Alastair Horne

Image of Alastair Horne recipient of British Library Mobile Fiction CDP

Alastair’s AHRC funded collaborative PhD with the British Library and Bath Spa University explores how mobile phones are changing storytelling. His research subjects range from the Japanese keitai shousetsu of the early 2000s to the location-based work of the Ambient Literature project.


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Working with the British Library has enabled me to get my research out there beyond academia.

Key points

  • Alastair’s research explores new opportunities for storytelling created by mobile devices such as smartphones and tablets.
  • His creative work – a mobile audio fiction set in Brompton Cemetery – complements his scholarly research by offering new insights into the challenges involved in writing for mobile devices.
  • The British Library has opened up a wealth of opportunities for Alastair to share his research, leading to talks in London, Boston Spa, and Settle.

How are smartphones and tablets changing the way we tell – and talk about – stories? My research explores how the affordances of mobile devices – the things they can do, from knowing where we are and responding to our input, to playing different kinds of media – enable us to tell stories in new ways.

The stories I’m researching range from keitai shousetsu, the cellphone novels that were written and read by Japanese commuters on the very basic feature phones of the early 2000s, to the works produced by the Ambient Literature project, which combine location and technology to tell stories that build upon, and change, the reader’s relationship with the world around them. I’m exploring how smartphones can recreate communal reading experiences through serialisation, and how works like Inkle’s interactive 80 Days can offer opportunities to reinvent old stories.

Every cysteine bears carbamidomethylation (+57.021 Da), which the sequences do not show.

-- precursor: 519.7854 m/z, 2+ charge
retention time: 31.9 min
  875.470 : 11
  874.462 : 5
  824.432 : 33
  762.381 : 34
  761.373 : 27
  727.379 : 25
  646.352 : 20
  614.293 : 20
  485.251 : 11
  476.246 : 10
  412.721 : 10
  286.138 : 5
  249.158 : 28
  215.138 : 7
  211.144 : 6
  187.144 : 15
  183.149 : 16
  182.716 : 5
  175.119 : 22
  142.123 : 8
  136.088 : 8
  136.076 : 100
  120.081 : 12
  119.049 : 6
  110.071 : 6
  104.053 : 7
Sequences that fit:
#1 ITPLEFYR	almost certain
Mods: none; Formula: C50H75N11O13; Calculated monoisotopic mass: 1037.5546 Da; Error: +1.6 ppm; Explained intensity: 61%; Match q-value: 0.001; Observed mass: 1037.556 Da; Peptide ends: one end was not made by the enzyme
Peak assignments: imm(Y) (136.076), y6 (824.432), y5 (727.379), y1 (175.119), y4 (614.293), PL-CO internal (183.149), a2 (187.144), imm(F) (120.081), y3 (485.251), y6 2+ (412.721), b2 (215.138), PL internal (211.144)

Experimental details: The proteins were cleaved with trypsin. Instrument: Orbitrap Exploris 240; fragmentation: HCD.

My academic research is complemented by a creative project that explores mobile storytelling from a practitioner perspective. I’m writing and producing a mobile audio fiction set in London’s Brompton Cemetery, where the listener plays an active part within a story that features several of the cemetery’s permanent residents. Like libraries, cemeteries contain thousands of stories, and I’m working several of these true stories into my own. From February 2019, I’ll be looking for people to test the work. Please watch this short trailer and get in touch if you’d like to be involved

It’s important to me to that my research engages with the world beyond academia, and working at the British Library has helped enormously in making that happen. In addition to speaking at academic conferences on technology and writing, and even crime fiction, I’ve also I’ve spoken at the Settle Stories festival in Yorkshire, been interviewed on local radio, and given a public talk at the British Library as part of the Feed the Mind series – and many of these opportunities have come about through the connections I’ve made by working here.

Posts by Alastair about his research

Keitai shousetsu: the first mobile phone fictions (July 2018)

The World is Your Playground: Interactive Fiction, Place, and the Internet of Things (March 2017)

Alastair also blogs about his research, and publishing, at www.pressfuturist.com.

Brompton Cemetery British Library

Brompton Cemetery. Photo by Alastair Horne.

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